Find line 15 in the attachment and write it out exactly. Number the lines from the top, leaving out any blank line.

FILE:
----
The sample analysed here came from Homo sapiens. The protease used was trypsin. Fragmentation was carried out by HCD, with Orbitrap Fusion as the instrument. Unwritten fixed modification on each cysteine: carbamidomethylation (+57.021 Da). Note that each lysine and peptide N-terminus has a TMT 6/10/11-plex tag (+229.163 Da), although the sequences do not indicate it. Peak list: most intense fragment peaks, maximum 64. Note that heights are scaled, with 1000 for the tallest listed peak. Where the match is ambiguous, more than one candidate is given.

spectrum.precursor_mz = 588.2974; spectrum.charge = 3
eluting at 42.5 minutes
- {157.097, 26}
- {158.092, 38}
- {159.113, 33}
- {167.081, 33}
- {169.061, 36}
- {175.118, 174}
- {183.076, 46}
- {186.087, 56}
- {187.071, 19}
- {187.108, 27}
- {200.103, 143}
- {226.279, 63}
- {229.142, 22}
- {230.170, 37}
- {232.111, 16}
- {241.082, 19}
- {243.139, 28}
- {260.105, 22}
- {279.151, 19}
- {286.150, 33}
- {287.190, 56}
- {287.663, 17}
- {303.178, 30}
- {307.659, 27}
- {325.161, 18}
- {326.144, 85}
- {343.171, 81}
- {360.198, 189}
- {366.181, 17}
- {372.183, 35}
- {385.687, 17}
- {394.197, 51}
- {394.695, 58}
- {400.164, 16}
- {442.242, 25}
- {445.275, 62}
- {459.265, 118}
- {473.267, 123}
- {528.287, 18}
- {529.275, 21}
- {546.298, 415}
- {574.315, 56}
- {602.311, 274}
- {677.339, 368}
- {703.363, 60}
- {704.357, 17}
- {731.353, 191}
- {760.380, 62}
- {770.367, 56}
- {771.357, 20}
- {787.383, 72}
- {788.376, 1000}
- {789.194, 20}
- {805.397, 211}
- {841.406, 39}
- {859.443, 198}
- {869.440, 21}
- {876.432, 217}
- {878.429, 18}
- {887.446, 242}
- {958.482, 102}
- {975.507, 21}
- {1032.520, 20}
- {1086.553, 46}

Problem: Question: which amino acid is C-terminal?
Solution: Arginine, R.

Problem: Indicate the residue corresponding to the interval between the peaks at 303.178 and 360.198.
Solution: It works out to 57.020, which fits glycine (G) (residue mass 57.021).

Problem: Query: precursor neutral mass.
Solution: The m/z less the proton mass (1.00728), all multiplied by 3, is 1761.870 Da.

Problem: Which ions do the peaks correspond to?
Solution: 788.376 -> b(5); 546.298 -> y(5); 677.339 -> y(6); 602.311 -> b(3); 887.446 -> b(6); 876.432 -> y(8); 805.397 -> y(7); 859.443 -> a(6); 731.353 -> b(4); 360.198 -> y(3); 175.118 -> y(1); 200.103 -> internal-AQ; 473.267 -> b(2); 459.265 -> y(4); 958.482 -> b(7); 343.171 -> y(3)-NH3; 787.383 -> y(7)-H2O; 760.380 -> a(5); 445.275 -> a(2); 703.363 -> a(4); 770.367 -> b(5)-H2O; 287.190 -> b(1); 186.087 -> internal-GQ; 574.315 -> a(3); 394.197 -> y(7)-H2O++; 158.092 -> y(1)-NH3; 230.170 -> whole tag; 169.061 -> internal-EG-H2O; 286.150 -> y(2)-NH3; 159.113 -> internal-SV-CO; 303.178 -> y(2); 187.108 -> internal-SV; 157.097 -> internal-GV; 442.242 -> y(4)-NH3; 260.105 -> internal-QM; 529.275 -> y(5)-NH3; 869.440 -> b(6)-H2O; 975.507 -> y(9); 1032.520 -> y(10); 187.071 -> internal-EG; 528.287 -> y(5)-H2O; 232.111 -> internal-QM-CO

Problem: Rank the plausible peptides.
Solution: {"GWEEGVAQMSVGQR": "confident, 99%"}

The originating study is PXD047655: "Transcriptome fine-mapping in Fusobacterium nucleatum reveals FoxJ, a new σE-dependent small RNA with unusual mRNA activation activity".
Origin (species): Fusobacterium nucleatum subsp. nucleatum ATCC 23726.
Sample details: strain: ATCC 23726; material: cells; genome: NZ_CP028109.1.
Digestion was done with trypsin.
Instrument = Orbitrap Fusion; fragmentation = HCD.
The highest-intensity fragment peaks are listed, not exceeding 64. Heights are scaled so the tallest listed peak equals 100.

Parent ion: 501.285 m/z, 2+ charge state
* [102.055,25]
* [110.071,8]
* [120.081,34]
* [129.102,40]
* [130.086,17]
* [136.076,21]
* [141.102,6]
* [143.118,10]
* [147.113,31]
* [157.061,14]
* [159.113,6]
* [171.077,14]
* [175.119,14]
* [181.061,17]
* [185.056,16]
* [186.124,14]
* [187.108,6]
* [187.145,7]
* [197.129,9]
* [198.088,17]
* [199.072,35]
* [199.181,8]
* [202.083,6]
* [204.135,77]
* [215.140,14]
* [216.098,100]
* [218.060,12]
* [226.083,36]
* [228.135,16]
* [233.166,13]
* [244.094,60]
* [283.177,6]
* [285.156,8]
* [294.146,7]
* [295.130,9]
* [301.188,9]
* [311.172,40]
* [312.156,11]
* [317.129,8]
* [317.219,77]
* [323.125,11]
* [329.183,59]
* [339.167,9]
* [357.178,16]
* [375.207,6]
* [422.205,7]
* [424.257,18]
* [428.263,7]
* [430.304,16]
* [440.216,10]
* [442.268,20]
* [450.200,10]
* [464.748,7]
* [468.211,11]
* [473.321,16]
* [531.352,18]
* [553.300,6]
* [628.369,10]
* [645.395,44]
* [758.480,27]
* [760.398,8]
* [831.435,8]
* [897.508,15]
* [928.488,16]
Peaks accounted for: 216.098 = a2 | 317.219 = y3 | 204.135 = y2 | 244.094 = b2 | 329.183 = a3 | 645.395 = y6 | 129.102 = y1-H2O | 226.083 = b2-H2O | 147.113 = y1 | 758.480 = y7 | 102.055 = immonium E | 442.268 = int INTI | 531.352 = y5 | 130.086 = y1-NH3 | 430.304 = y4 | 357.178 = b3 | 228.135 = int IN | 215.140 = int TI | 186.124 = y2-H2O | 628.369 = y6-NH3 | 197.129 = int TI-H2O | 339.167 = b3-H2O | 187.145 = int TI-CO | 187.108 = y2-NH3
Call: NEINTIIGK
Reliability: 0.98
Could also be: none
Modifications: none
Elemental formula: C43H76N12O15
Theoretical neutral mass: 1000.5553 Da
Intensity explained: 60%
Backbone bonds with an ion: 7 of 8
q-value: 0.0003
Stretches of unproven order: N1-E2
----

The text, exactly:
- {226.279, 63}